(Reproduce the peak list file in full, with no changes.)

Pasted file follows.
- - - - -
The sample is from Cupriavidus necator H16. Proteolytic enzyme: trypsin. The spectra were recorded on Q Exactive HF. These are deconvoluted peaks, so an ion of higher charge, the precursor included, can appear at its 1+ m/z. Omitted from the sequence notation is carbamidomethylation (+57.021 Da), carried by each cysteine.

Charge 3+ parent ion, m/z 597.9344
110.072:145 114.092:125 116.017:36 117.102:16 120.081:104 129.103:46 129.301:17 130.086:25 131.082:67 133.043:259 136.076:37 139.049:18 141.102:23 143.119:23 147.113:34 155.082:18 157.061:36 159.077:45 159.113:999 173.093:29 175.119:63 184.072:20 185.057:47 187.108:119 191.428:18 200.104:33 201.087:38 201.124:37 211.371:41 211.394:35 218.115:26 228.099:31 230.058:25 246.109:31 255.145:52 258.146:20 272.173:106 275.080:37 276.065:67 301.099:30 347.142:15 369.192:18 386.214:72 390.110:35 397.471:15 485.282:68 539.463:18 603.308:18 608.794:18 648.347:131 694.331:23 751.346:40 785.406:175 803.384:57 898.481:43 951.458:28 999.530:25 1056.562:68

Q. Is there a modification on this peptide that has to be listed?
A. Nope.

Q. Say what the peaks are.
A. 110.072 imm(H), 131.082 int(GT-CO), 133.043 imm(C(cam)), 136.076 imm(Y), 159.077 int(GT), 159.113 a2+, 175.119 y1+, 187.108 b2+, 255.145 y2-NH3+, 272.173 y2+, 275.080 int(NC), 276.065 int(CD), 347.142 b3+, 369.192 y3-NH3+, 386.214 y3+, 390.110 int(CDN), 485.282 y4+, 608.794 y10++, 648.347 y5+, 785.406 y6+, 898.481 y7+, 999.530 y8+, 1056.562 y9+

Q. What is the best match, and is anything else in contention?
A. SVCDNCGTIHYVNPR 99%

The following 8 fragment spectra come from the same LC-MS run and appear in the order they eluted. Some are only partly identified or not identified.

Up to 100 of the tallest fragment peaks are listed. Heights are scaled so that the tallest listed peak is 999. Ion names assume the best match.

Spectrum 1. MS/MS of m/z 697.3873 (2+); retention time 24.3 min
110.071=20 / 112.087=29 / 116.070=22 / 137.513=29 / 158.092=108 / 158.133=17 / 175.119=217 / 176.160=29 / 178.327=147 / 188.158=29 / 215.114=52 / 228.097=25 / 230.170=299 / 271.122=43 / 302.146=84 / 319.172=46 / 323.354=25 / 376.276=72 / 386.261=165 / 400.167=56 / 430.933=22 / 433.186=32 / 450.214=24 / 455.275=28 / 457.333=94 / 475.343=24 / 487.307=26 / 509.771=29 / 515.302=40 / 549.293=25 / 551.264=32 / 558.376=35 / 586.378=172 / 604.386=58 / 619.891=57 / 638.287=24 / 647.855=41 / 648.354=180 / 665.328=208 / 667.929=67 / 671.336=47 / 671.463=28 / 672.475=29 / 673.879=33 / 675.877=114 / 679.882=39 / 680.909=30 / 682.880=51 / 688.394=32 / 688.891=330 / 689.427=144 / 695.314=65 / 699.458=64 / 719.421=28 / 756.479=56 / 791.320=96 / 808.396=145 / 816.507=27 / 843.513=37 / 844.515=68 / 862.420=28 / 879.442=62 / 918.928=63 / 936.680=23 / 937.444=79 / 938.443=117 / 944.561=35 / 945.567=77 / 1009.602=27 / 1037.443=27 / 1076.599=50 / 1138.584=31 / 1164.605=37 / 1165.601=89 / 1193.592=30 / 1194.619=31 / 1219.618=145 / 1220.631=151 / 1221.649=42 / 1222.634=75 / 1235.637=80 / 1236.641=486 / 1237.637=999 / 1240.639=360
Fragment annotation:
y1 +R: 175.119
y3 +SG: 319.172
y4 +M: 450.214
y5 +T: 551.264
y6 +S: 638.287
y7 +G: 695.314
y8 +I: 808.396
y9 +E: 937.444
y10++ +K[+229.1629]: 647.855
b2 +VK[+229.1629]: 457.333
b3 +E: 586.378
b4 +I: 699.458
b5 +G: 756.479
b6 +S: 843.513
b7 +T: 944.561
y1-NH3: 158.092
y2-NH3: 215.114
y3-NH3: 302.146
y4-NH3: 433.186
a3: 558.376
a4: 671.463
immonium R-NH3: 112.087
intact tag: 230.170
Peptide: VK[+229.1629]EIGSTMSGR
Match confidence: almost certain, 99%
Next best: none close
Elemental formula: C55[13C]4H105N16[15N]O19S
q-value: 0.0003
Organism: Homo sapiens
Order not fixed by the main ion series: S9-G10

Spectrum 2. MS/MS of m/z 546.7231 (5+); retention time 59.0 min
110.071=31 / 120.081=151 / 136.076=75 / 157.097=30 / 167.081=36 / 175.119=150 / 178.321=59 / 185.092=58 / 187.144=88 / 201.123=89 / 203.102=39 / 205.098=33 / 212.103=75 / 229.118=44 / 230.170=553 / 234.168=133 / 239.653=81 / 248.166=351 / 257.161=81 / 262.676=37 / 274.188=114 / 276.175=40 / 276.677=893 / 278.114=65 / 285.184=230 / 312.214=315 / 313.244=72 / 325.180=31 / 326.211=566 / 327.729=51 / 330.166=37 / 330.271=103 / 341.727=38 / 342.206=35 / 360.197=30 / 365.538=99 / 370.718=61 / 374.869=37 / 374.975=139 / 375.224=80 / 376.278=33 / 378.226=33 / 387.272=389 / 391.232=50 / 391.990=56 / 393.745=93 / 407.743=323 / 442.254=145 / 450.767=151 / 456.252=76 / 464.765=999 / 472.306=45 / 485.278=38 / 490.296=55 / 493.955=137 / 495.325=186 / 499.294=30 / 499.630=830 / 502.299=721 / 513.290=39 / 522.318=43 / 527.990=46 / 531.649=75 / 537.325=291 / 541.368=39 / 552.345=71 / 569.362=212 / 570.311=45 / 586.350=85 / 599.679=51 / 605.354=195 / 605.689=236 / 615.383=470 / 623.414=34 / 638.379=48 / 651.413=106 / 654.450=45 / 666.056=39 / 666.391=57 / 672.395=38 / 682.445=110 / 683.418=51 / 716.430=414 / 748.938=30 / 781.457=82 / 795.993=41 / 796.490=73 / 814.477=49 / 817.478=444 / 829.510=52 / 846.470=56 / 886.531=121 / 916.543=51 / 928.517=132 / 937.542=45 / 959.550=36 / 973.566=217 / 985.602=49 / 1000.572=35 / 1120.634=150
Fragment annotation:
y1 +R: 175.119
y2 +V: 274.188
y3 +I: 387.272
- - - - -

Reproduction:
The sample is from Cupriavidus necator H16. Proteolytic enzyme: trypsin. The spectra were recorded on Q Exactive HF. These are deconvoluted peaks, so an ion of higher charge, the precursor included, can appear at its 1+ m/z. Omitted from the sequence notation is carbamidomethylation (+57.021 Da), carried by each cysteine.

Charge 3+ parent ion, m/z 597.9344
110.072:145 114.092:125 116.017:36 117.102:16 120.081:104 129.103:46 129.301:17 130.086:25 131.082:67 133.043:259 136.076:37 139.049:18 141.102:23 143.119:23 147.113:34 155.082:18 157.061:36 159.077:45 159.113:999 173.093:29 175.119:63 184.072:20 185.057:47 187.108:119 191.428:18 200.104:33 201.087:38 201.124:37 211.371:41 211.394:35 218.115:26 228.099:31 230.058:25 246.109:31 255.145:52 258.146:20 272.173:106 275.080:37 276.065:67 301.099:30 347.142:15 369.192:18 386.214:72 390.110:35 397.471:15 485.282:68 539.463:18 603.308:18 608.794:18 648.347:131 694.331:23 751.346:40 785.406:175 803.384:57 898.481:43 951.458:28 999.530:25 1056.562:68

Q. Is there a modification on this peptide that has to be listed?
A. Nope.

Q. Say what the peaks are.
A. 110.072 imm(H), 131.082 int(GT-CO), 133.043 imm(C(cam)), 136.076 imm(Y), 159.077 int(GT), 159.113 a2+, 175.119 y1+, 187.108 b2+, 255.145 y2-NH3+, 272.173 y2+, 275.080 int(NC), 276.065 int(CD), 347.142 b3+, 369.192 y3-NH3+, 386.214 y3+, 390.110 int(CDN), 485.282 y4+, 608.794 y10++, 648.347 y5+, 785.406 y6+, 898.481 y7+, 999.530 y8+, 1056.562 y9+

Q. What is the best match, and is anything else in contention?
A. SVCDNCGTIHYVNPR 99%

The following 8 fragment spectra come from the same LC-MS run and appear in the order they eluted. Some are only partly identified or not identified.

Up to 100 of the tallest fragment peaks are listed. Heights are scaled so that the tallest listed peak is 999. Ion names assume the best match.

Spectrum 1. MS/MS of m/z 697.3873 (2+); retention time 24.3 min
110.071=20 / 112.087=29 / 116.070=22 / 137.513=29 / 158.092=108 / 158.133=17 / 175.119=217 / 176.160=29 / 178.327=147 / 188.158=29 / 215.114=52 / 228.097=25 / 230.170=299 / 271.122=43 / 302.146=84 / 319.172=46 / 323.354=25 / 376.276=72 / 386.261=165 / 400.167=56 / 430.933=22 / 433.186=32 / 450.214=24 / 455.275=28 / 457.333=94 / 475.343=24 / 487.307=26 / 509.771=29 / 515.302=40 / 549.293=25 / 551.264=32 / 558.376=35 / 586.378=172 / 604.386=58 / 619.891=57 / 638.287=24 / 647.855=41 / 648.354=180 / 665.328=208 / 667.929=67 / 671.336=47 / 671.463=28 / 672.475=29 / 673.879=33 / 675.877=114 / 679.882=39 / 680.909=30 / 682.880=51 / 688.394=32 / 688.891=330 / 689.427=144 / 695.314=65 / 699.458=64 / 719.421=28 / 756.479=56 / 791.320=96 / 808.396=145 / 816.507=27 / 843.513=37 / 844.515=68 / 862.420=28 / 879.442=62 / 918.928=63 / 936.680=23 / 937.444=79 / 938.443=117 / 944.561=35 / 945.567=77 / 1009.602=27 / 1037.443=27 / 1076.599=50 / 1138.584=31 / 1164.605=37 / 1165.601=89 / 1193.592=30 / 1194.619=31 / 1219.618=145 / 1220.631=151 / 1221.649=42 / 1222.634=75 / 1235.637=80 / 1236.641=486 / 1237.637=999 / 1240.639=360
Fragment annotation:
y1 +R: 175.119
y3 +SG: 319.172
y4 +M: 450.214
y5 +T: 551.264
y6 +S: 638.287
y7 +G: 695.314
y8 +I: 808.396
y9 +E: 937.444
y10++ +K[+229.1629]: 647.855
b2 +VK[+229.1629]: 457.333
b3 +E: 586.378
b4 +I: 699.458
b5 +G: 756.479
b6 +S: 843.513
b7 +T: 944.561
y1-NH3: 158.092
y2-NH3: 215.114
y3-NH3: 302.146
y4-NH3: 433.186
a3: 558.376
a4: 671.463
immonium R-NH3: 112.087
intact tag: 230.170
Peptide: VK[+229.1629]EIGSTMSGR
Match confidence: almost certain, 99%
Next best: none close
Elemental formula: C55[13C]4H105N16[15N]O19S
q-value: 0.0003
Organism: Homo sapiens
Order not fixed by the main ion series: S9-G10

Spectrum 2. MS/MS of m/z 546.7231 (5+); retention time 59.0 min
110.071=31 / 120.081=151 / 136.076=75 / 157.097=30 / 167.081=36 / 175.119=150 / 178.321=59 / 185.092=58 / 187.144=88 / 201.123=89 / 203.102=39 / 205.098=33 / 212.103=75 / 229.118=44 / 230.170=553 / 234.168=133 / 239.653=81 / 248.166=351 / 257.161=81 / 262.676=37 / 274.188=114 / 276.175=40 / 276.677=893 / 278.114=65 / 285.184=230 / 312.214=315 / 313.244=72 / 325.180=31 / 326.211=566 / 327.729=51 / 330.166=37 / 330.271=103 / 341.727=38 / 342.206=35 / 360.197=30 / 365.538=99 / 370.718=61 / 374.869=37 / 374.975=139 / 375.224=80 / 376.278=33 / 378.226=33 / 387.272=389 / 391.232=50 / 391.990=56 / 393.745=93 / 407.743=323 / 442.254=145 / 450.767=151 / 456.252=76 / 464.765=999 / 472.306=45 / 485.278=38 / 490.296=55 / 493.955=137 / 495.325=186 / 499.294=30 / 499.630=830 / 502.299=721 / 513.290=39 / 522.318=43 / 527.990=46 / 531.649=75 / 537.325=291 / 541.368=39 / 552.345=71 / 569.362=212 / 570.311=45 / 586.350=85 / 599.679=51 / 605.354=195 / 605.689=236 / 615.383=470 / 623.414=34 / 638.379=48 / 651.413=106 / 654.450=45 / 666.056=39 / 666.391=57 / 672.395=38 / 682.445=110 / 683.418=51 / 716.430=414 / 748.938=30 / 781.457=82 / 795.993=41 / 796.490=73 / 814.477=49 / 817.478=444 / 829.510=52 / 846.470=56 / 886.531=121 / 916.543=51 / 928.517=132 / 937.542=45 / 959.550=36 / 973.566=217 / 985.602=49 / 1000.572=35 / 1120.634=150
Fragment annotation:
y1 +R: 175.119
y2 +V: 274.188
y3 +I: 387.272